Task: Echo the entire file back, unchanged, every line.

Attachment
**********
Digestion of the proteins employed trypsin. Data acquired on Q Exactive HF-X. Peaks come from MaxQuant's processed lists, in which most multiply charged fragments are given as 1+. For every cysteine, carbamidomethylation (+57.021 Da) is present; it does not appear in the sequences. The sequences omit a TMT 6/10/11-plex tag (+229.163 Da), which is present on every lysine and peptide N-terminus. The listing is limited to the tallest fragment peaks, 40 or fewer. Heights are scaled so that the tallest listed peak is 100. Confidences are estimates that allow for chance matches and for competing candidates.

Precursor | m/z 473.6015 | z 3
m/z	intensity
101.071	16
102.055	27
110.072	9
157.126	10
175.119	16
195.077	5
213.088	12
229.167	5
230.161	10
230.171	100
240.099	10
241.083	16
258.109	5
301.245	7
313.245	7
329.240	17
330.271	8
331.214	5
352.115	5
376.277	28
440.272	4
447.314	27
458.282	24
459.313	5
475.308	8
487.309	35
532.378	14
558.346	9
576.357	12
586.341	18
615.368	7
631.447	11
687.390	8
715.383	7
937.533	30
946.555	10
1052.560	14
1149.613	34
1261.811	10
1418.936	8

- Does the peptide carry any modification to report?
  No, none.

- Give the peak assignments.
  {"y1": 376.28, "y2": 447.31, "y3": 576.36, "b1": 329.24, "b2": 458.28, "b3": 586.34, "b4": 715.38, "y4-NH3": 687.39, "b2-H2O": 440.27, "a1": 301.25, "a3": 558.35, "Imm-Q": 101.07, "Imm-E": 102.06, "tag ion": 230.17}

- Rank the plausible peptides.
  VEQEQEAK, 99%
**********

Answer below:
Digestion of the proteins employed trypsin. Data acquired on Q Exactive HF-X. Peaks come from MaxQuant's processed lists, in which most multiply charged fragments are given as 1+. For every cysteine, carbamidomethylation (+57.021 Da) is present; it does not appear in the sequences. The sequences omit a TMT 6/10/11-plex tag (+229.163 Da), which is present on every lysine and peptide N-terminus. The listing is limited to the tallest fragment peaks, 40 or fewer. Heights are scaled so that the tallest listed peak is 100. Confidences are estimates that allow for chance matches and for competing candidates.

Precursor | m/z 473.6015 | z 3
m/z	intensity
101.071	16
102.055	27
110.072	9
157.126	10
175.119	16
195.077	5
213.088	12
229.167	5
230.161	10
230.171	100
240.099	10
241.083	16
258.109	5
301.245	7
313.245	7
329.240	17
330.271	8
331.214	5
352.115	5
376.277	28
440.272	4
447.314	27
458.282	24
459.313	5
475.308	8
487.309	35
532.378	14
558.346	9
576.357	12
586.341	18
615.368	7
631.447	11
687.390	8
715.383	7
937.533	30
946.555	10
1052.560	14
1149.613	34
1261.811	10
1418.936	8

- Does the peptide carry any modification to report?
  No, none.

- Give the peak assignments.
  {"y1": 376.28, "y2": 447.31, "y3": 576.36, "b1": 329.24, "b2": 458.28, "b3": 586.34, "b4": 715.38, "y4-NH3": 687.39, "b2-H2O": 440.27, "a1": 301.25, "a3": 558.35, "Imm-Q": 101.07, "Imm-E": 102.06, "tag ion": 230.17}

- Rank the plausible peptides.
  VEQEQEAK, 99%